Places to visit: the Great Fen

The Great Fen is a 50-year project to create a huge wetland area.  One of the largest restoration projects of its type in Europe, the landscape of the fens between Peterborough and Huntingdon is being transformed for the benefit both of wildlife and of people. 

The plan is to create an enveloping landscape of 3,700 hectares around the existing National Nature Reserves.  By buying and restoring farmland, they will be joined together and greatly enlarged, recreating a range of wetland features with unprecedented conservation benefits for wildlife. As well as providing a haven for fen wildlife, the Great Fen will create a massive green space for people, opening new opportunities for recreation, education and business. It will incorporate areas where winter flood waters can be stored and will prevent the release of huge amounts of carbon dioxide each year.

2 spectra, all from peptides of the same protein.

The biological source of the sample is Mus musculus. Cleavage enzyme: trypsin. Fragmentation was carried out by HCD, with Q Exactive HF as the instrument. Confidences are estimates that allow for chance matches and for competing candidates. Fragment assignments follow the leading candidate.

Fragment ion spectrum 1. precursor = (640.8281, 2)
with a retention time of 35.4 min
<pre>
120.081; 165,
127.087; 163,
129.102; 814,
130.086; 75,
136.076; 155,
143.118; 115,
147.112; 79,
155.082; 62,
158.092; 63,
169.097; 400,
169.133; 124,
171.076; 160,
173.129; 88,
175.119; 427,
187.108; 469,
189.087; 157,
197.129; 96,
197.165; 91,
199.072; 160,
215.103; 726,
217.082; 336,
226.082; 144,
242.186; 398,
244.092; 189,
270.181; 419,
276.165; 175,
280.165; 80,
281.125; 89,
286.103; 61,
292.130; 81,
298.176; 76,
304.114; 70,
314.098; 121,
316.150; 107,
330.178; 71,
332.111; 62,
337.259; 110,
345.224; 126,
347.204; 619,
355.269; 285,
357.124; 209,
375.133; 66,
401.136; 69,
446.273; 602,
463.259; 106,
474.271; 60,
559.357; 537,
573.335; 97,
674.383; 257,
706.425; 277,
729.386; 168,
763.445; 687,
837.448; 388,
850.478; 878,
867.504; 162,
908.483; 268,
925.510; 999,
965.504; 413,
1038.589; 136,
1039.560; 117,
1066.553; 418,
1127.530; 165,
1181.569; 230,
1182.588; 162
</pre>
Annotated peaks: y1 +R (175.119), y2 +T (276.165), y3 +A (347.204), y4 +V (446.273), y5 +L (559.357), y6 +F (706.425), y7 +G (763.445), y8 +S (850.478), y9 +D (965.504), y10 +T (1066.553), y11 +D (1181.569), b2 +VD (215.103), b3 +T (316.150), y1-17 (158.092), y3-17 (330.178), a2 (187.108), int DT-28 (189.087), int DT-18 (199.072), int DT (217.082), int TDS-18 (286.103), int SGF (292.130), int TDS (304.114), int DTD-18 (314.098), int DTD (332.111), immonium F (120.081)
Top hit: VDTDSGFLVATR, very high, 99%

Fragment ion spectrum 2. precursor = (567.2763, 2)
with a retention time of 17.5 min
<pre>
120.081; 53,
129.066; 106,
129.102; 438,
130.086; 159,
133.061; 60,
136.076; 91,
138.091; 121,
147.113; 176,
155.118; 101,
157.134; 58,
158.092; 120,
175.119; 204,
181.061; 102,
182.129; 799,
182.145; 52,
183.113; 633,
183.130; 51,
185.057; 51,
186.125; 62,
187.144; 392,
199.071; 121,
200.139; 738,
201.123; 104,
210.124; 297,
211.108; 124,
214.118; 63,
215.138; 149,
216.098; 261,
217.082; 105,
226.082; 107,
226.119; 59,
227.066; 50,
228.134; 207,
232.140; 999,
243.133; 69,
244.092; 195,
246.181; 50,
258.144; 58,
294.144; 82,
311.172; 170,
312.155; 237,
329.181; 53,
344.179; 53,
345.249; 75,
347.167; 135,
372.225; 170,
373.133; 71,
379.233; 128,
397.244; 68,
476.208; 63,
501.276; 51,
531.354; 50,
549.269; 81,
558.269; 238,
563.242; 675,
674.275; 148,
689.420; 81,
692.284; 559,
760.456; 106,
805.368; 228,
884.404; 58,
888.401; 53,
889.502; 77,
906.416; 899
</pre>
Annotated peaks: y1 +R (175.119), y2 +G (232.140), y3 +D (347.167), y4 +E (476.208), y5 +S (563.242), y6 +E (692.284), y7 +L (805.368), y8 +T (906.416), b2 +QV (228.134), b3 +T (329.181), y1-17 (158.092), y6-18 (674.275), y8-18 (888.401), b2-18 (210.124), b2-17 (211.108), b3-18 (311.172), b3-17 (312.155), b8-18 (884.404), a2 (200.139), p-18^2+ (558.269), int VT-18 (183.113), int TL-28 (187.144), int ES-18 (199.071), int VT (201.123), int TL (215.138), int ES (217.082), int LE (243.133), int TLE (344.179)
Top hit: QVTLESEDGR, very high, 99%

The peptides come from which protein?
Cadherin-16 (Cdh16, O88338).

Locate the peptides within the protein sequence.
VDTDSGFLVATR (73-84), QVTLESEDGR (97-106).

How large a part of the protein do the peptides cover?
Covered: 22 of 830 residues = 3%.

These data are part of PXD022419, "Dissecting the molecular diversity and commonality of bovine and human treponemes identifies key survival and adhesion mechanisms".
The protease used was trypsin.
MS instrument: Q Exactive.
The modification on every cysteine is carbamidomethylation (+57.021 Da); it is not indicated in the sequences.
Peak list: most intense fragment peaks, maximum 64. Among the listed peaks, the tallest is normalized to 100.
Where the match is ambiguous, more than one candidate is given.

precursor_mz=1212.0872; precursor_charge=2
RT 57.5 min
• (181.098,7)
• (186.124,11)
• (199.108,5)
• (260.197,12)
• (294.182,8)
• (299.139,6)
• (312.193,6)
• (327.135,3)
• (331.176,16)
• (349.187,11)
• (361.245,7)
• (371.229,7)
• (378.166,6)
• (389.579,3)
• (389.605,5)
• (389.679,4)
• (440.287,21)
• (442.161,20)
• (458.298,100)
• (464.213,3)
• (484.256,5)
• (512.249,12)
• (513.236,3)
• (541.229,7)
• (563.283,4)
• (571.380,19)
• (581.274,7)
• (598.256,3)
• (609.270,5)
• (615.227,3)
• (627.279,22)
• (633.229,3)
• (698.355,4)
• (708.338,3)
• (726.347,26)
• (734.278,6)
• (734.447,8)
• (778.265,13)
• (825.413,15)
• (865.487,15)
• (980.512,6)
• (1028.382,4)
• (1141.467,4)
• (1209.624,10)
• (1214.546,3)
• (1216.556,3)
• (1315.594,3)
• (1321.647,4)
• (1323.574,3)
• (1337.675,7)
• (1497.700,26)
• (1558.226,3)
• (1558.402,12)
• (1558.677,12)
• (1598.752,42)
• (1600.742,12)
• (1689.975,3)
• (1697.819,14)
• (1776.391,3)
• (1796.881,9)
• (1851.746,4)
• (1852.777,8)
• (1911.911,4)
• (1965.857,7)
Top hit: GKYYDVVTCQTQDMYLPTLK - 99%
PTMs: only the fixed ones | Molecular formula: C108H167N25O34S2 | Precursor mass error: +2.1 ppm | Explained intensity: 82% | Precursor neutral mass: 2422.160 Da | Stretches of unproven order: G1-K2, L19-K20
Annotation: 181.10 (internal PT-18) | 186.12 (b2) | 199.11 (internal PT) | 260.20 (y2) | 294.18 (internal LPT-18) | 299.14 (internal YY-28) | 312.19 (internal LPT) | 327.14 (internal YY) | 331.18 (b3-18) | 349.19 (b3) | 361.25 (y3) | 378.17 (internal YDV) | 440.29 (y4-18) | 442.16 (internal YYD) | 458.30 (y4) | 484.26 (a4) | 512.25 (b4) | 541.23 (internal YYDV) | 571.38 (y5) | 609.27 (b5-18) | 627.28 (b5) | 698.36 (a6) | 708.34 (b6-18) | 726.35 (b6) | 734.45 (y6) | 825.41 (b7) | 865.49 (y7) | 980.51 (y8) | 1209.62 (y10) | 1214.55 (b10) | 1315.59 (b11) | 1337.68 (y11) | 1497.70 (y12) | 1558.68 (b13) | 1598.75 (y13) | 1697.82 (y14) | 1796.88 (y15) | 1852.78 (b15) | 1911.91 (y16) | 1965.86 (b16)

To date, some 55.5% of the required land has been aquired by the project, although some of this may remain in arable production for some years to come.  With local farmers, the project team is working on the land to establish pasture which is grazed and cut for hay – the first steps towards establishing the new wetland. Trails and signs are being established and plans for a visitor centre have begun. Events, activities, volunteering and training opportunities are already involving many local people.

The Great Fen contains important geological features including the lake bed of the former Whittlesey and Trundle Meres (lacustrine deposits), significant deep, peat deposits (the deepest in the fenland) including acidic raised bog remnants, marine (tidal flat) silts, roddons (ancient channel deposits) and underlying ice age gravels and Oxford Clay (see maps below). There are also significant landscape and historic features such as the Holme Fen posts, the old course of the River Nene, Monk’s lode, limestone blocks lost whilst being transported across the fenland from Barnack to build one of the important fen edge religious buildings,and an area containing the lowest point in the Cambridgeshire fenland.

The Great Fen is a detour off the Fen Edge Trail walks from Yaxley to Sawtry and from Sawtry to Ramsey. There is also a very good view of the northern part of the Great Fen from the Fen View Heritage Centre on the Peterborough to Yaxley walks.